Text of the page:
4. Stick on a pair of chandelier ear-rings from Stella & Dot (£40) - and Bob's your uncle.

The only problem is, I don't have a gold watch. So that's my Christmas pressie sorted, which Mr SG is pretty happy about.

I have to apologise for the photo. My photographer thinks that every other photo should be of her so she flips the screen without me knowing to take a photo of herself. This leaves me with half of the photos that I would normally get. And believe me, I need more than two to choose from.

Saturday, 21 October 2017

Cross Body Bags - the gem of a handbag collection

Since I went to Bicester a few weeks ago and bought an LK Mariel cross body bag, I've barely taken it off....

The thing that really works about this bag is that it has two compartments to it, which means that it's big enough for a purse, credit card holder, keys, lipstick, phone AND some spare plastic bags for my bits and bobs. And that's all it needs to be capable of carrying, making it perfect. Oh and of course having two hands free and not having to keep hoiking your bag onto your shoulder is also a real bonus.

This is this season Mariel bag from LK Bennett (£175), which comes in animal print, black studded, grey, red, black, oxblood and there's a sunshine yellow one for £77.

Another of my favourites is the Fifi bag from Hush (£99), which comes in grey and black. It's width from front to back is substantial so although it doesn't have the two separate compartments, it can still hold plenty. And (predictably) I love the star.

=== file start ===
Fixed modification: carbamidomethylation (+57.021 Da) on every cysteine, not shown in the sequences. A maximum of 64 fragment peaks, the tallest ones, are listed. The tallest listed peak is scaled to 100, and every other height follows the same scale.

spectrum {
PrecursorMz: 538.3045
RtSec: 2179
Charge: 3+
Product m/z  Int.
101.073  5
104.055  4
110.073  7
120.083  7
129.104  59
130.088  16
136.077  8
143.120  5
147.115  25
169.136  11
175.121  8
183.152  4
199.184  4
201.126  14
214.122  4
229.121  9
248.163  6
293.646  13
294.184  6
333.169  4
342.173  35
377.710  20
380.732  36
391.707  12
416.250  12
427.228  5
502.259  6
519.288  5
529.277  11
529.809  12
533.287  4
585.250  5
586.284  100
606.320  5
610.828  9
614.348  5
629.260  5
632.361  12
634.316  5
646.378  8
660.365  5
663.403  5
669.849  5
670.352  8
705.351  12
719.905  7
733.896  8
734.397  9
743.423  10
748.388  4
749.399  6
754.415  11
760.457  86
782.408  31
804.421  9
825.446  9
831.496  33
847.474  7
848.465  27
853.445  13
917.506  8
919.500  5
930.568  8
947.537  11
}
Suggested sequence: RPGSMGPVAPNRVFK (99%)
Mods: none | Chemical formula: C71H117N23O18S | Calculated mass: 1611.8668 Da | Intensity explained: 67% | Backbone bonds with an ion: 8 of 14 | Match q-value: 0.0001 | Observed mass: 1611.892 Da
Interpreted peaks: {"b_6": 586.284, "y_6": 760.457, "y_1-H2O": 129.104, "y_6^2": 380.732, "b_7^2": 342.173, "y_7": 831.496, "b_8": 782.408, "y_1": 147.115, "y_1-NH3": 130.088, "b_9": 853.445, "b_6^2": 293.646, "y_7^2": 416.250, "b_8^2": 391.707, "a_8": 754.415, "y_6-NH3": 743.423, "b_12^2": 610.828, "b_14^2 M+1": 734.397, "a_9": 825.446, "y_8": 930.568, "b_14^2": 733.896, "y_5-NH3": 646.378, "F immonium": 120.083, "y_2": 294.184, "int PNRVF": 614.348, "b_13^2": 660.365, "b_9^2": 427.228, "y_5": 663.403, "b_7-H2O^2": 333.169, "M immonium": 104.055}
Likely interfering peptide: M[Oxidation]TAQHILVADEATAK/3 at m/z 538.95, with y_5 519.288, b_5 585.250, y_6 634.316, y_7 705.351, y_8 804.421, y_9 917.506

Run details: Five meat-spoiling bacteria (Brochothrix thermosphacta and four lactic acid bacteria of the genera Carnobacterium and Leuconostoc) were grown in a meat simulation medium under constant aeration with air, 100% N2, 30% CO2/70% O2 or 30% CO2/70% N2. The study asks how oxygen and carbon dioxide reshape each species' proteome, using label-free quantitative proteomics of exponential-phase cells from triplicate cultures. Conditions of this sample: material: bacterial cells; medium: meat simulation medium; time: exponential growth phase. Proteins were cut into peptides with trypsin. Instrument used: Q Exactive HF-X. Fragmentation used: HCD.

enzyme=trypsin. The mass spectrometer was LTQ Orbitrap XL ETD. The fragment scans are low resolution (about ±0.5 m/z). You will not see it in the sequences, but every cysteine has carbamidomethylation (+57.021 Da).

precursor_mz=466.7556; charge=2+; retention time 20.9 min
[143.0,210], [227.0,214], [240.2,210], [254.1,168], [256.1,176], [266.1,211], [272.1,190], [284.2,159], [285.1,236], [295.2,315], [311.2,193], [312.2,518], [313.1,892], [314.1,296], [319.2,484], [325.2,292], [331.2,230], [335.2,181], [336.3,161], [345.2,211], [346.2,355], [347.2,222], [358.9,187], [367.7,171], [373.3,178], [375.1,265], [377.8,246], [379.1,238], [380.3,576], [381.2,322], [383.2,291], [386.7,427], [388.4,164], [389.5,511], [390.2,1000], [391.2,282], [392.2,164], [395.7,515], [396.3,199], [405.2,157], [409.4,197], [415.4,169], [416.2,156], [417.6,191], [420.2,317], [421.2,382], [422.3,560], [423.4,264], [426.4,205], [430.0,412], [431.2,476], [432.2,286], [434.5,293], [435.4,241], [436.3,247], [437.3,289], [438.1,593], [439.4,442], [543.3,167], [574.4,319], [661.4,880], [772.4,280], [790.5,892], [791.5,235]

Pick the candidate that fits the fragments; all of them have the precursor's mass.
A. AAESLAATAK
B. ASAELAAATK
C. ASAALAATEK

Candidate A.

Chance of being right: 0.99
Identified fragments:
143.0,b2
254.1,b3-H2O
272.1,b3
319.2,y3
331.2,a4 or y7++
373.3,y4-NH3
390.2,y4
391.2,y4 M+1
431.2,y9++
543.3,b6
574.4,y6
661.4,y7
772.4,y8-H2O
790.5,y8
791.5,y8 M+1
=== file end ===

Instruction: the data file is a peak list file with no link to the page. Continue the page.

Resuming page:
The Wren cross body bag from Jigsaw (£99) comes in navy, black, Nordic orange and wine. It's a real gem and again has the two separate compartments gig going on. I like the idea of a small bag - it's chic and elegant and makes it look as though I have my schizzle together. Plus I can't gather too much rubbish in a small bag so it makes me keep on top of my receipt/tissue/chocolate wrapper game. Is that possibly one of the best (or worst) excuses ever for a purchase?!

The Esme camera bag from Mint Velvet (£109) also made it onto my list. Obviously the Gucci one would too, but for it's price tag - but this would do nicely instead. I love the studded tassel which is just a little bit rock chick. But of course it would be easy enough to find a tassel and put it on a similar bag to create the same look. 

For a relatively inexpensive option, there's the M&S faux leather cross body bag (£29.50). I love the mixture of navy and black with the silver hardware and it's a great place to start for anyone who feels that a more streamlined bag maybe a little too "studio flat" for them, rather than their usual mansion style bag. 

And of course we might expect Boden to be in on the act, which they are with this Lyon cross body bag (Boden £77 to £110). The great thing is that it is available in five colours, so there should be something for everyone.